The US economy is still in the midst of recovery. And though consumers are still uncertain about our economy, their opinion of recovery has been trending toward a positive direction since 2010. 2015 saw steady growth in employment and disposable personal income along with modest wage and salary gains. Still, 80% of consumers feel the economy is either poor (40%) or just fair (40%). It turns out last year was the strongest in terms of recovering from the Great Recession, but consumers believe we have a long way to go before they’ll describe the economy as good or excellent.
According to research conducted by the National Restaurant Association, this is what we can expect through the end of 2016.
Economic Growth Remains Modest
Growth is projected to be slower than it was in 2015. While total US employment increased by 2.1 percent in 2015, the NRA predicts that 2016 will only see an increase of 1.8 percent. Economic growth will likely continue at a steady pace, more jobs are available, home values are on the rise, gas prices are down, and debt burdens are lower. Consumers may not feel positive about our economy but the data shows that they are in better financial positions than they have been in recent years.
Higher-Income Households Surpass Pre-Recession Levels
The majority of spending in the restaurant industry comes from higher-income households. Analyzing data from the US Bureau of Labor Statistics, the NRA says that households with incomes of $100,000 or more account for 40% of the total spending on food away from home. Households with incomes between $70,000 and $99,999 represent 18% of restaurant spending. Looking at 2011 through 2014, the number of households with annual incomes of more than $75,000 is on the rise. According to the NRA’s interpretation of BLS data, in 2014 there were 3.6 million more households with an annual income above $75,000 than in 2011 (after adjusting for inflation). This trend in growth in high-income households bodes well for the restaurant industry.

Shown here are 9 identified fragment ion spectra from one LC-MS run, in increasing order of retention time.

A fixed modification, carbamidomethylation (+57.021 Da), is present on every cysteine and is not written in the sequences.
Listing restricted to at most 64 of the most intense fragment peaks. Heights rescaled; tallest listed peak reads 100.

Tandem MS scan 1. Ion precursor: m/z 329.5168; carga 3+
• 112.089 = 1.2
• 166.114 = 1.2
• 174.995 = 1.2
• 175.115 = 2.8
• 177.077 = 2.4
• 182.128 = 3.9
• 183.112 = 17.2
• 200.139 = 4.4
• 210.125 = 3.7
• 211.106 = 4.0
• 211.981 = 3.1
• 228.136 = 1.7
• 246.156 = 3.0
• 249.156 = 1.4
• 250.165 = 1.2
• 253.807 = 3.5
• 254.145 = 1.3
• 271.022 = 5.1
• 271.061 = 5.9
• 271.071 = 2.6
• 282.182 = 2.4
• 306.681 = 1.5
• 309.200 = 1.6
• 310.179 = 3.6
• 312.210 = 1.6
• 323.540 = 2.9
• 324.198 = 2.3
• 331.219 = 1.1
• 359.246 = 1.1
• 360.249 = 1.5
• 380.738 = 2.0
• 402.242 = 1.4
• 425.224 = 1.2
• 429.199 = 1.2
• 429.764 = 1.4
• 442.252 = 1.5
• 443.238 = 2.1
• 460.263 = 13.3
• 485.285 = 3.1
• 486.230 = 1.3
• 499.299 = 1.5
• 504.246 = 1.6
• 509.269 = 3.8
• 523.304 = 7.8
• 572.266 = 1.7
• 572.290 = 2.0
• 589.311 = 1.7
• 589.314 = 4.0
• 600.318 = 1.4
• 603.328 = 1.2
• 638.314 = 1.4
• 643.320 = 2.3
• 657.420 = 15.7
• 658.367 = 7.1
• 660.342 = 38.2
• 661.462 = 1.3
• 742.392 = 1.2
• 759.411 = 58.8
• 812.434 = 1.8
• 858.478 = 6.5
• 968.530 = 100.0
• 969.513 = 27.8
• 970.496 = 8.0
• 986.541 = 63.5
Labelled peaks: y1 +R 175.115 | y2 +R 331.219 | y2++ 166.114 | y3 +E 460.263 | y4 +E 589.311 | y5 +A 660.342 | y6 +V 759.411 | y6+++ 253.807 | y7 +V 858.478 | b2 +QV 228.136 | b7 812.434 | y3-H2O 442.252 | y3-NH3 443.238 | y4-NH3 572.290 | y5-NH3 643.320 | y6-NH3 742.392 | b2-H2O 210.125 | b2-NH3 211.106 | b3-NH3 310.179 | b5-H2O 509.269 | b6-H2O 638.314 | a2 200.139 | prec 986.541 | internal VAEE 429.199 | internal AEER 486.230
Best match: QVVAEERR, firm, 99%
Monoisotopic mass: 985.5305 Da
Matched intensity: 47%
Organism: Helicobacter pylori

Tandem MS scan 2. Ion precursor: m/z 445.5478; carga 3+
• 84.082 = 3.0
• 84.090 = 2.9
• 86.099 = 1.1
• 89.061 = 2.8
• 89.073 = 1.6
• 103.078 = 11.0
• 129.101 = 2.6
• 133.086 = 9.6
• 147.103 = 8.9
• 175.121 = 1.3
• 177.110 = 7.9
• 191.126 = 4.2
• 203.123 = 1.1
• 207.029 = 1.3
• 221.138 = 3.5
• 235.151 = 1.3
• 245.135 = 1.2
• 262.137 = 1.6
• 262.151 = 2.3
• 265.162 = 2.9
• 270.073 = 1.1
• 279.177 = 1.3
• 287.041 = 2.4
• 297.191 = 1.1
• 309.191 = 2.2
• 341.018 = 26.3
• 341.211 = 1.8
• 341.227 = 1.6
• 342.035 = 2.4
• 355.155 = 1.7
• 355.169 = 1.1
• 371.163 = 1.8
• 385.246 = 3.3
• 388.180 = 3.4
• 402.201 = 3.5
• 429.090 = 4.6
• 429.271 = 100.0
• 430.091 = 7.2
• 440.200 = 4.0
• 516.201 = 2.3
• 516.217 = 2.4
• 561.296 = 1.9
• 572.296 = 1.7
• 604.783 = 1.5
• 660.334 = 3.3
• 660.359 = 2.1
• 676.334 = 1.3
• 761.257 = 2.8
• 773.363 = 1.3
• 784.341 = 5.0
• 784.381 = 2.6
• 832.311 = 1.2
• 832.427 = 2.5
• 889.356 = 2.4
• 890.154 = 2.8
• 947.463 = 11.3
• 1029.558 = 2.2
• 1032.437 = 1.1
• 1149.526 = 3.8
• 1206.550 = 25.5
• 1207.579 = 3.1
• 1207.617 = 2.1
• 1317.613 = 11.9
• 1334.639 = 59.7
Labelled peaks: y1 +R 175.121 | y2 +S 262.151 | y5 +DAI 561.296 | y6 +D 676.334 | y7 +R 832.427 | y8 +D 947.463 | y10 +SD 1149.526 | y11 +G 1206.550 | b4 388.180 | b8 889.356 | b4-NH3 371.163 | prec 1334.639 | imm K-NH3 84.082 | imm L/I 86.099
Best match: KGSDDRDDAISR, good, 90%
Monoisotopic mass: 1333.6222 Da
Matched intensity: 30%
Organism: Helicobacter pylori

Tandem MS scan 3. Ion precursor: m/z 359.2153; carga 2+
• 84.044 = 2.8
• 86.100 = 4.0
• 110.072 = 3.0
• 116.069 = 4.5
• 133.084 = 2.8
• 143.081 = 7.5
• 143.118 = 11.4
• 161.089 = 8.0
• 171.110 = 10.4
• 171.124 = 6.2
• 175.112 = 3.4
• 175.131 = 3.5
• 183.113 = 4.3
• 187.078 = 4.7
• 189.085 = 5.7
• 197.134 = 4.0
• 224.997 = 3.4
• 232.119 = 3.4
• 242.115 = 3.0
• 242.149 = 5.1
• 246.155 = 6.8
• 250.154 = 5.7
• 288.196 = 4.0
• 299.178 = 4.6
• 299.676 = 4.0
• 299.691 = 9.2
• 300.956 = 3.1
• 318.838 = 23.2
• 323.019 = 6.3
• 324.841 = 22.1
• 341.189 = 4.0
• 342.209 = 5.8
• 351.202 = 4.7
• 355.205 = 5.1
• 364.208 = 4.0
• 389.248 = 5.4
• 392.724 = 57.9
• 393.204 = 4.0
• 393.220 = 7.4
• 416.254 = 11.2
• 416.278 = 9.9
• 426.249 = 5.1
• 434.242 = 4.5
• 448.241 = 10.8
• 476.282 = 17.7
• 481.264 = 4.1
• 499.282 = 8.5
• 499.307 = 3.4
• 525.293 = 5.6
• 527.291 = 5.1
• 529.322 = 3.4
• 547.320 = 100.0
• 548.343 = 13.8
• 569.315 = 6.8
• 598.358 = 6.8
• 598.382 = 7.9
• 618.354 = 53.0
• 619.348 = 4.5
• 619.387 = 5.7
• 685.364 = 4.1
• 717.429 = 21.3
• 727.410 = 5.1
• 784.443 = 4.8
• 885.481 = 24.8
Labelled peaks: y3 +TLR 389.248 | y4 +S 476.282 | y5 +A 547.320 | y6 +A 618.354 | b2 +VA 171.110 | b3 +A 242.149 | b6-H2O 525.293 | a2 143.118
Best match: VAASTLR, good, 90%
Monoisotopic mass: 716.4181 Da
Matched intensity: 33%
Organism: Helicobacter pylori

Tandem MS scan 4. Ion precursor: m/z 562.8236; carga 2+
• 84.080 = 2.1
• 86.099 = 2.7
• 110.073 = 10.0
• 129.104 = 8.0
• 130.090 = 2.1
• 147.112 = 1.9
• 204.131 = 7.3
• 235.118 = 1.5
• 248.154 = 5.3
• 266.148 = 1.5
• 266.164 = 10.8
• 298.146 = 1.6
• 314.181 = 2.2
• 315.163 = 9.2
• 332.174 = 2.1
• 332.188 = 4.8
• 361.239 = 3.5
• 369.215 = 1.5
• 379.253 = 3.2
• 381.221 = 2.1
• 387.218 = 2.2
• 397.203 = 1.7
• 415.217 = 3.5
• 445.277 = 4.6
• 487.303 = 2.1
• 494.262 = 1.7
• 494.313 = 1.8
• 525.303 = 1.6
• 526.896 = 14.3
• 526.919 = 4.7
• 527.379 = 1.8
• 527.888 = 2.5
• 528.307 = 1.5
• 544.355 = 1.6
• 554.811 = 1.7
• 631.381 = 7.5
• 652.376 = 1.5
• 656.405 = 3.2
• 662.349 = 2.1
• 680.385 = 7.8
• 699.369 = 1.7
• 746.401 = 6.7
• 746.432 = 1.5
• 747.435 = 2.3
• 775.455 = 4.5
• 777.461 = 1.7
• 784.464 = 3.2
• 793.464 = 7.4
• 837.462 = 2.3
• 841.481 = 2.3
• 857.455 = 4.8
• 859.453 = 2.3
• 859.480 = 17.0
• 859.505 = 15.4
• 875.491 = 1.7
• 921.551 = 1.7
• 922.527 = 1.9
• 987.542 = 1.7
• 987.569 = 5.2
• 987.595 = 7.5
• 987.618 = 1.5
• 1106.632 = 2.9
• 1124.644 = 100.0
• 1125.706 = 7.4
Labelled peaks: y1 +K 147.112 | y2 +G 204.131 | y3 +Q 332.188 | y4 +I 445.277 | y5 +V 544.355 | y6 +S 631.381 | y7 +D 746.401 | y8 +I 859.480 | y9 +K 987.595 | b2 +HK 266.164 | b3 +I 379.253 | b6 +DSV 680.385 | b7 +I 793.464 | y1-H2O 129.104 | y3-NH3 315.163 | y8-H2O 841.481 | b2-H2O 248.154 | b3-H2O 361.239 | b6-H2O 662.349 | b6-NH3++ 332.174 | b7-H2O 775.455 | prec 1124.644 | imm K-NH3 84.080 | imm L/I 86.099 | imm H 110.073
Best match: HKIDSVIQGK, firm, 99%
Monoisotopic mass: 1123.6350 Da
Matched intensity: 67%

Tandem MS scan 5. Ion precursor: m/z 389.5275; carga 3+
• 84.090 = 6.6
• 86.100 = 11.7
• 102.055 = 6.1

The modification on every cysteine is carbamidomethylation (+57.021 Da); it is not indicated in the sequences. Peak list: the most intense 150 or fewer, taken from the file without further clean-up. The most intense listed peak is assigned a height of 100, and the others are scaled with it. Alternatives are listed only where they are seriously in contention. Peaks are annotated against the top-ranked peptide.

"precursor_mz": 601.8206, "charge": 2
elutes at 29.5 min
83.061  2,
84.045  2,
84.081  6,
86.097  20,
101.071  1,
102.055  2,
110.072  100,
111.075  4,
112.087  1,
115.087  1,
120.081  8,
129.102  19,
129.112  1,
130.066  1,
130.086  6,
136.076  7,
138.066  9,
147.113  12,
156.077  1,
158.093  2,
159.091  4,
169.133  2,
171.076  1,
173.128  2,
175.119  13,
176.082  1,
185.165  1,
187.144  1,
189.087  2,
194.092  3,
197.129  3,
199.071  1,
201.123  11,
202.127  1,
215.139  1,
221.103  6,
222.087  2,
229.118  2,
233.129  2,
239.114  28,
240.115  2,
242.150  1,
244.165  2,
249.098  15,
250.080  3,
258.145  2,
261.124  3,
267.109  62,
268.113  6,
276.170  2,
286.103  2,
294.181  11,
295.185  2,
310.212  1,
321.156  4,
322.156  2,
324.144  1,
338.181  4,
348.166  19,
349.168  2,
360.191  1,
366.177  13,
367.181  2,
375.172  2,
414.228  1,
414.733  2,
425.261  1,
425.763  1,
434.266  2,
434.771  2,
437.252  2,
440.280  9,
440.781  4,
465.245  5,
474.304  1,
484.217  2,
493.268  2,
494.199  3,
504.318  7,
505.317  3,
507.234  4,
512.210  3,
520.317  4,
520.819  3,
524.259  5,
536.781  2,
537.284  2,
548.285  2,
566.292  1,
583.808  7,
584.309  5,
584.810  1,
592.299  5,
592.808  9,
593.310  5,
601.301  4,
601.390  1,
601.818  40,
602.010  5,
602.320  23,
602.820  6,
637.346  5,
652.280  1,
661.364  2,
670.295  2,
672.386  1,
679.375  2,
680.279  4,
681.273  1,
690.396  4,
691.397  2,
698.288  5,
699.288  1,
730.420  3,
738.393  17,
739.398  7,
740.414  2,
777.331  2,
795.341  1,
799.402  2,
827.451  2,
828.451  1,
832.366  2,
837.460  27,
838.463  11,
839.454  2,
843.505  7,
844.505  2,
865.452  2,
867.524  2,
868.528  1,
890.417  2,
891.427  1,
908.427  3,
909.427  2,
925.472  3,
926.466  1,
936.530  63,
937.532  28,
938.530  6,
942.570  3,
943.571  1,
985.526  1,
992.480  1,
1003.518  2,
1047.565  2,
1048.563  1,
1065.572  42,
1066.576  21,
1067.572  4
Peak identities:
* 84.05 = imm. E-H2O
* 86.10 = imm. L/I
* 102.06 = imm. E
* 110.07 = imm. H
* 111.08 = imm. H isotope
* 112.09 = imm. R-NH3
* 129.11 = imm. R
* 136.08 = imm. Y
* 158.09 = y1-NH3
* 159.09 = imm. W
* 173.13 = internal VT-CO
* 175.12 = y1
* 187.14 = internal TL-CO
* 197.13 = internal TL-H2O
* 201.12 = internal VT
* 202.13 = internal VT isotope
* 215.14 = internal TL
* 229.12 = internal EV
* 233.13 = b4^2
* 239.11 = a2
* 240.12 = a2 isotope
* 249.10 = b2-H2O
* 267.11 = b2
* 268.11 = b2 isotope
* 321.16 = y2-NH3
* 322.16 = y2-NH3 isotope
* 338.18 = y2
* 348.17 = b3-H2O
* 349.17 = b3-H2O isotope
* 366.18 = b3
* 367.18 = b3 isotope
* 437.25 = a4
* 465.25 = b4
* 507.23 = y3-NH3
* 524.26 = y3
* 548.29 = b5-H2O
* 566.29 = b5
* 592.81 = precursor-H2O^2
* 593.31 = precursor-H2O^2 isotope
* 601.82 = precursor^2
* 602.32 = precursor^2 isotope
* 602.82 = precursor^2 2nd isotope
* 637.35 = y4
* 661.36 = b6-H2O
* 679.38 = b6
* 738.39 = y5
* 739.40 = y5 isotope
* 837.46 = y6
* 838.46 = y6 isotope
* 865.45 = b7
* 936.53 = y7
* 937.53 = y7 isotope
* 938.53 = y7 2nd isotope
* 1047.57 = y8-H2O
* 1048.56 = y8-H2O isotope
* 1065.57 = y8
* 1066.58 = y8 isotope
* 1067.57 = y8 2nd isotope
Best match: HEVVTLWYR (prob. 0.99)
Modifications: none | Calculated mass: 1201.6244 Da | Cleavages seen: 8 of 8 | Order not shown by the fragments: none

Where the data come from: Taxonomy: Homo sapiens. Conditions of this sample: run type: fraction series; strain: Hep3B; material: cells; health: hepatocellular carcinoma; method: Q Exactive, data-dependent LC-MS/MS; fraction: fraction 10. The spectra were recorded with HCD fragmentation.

Food Prices Predicted to Trend Downward
In 2015, average wholesale food prices dropped by 2 percent. In contrast, average wholesale food prices increased approximately 25 percent. According to projections from the USDA, operators should expect the downward trend of average wholesale food prices to continue from 2015. Restaurants in primary markets can expect beef prices to fall to somewhere between 4% and 11 percent. Pork and dairy prices should also fall.
International Tourism to Grow
Restaurant operations reflected 2015’s slow international tourism growth. It’s estimated that 75.3 million international tourists visited the US in 2015. That’s an increase of just 0.4% over 2014’s 75 million international visitors. Casual-Dining, Quickservice and Fast-Casual operators reported a net decline in tourists and travelers as a percent of their sales. Only Fine-Dining operators reported a net increase in sales due to international visitors. The Office of Travel and Tourism Industries (OTTI) has projected that 77.3 million international travelers will visit the US in 2016. They are expected to spend more than $100 billion on goods and services, including restaurants.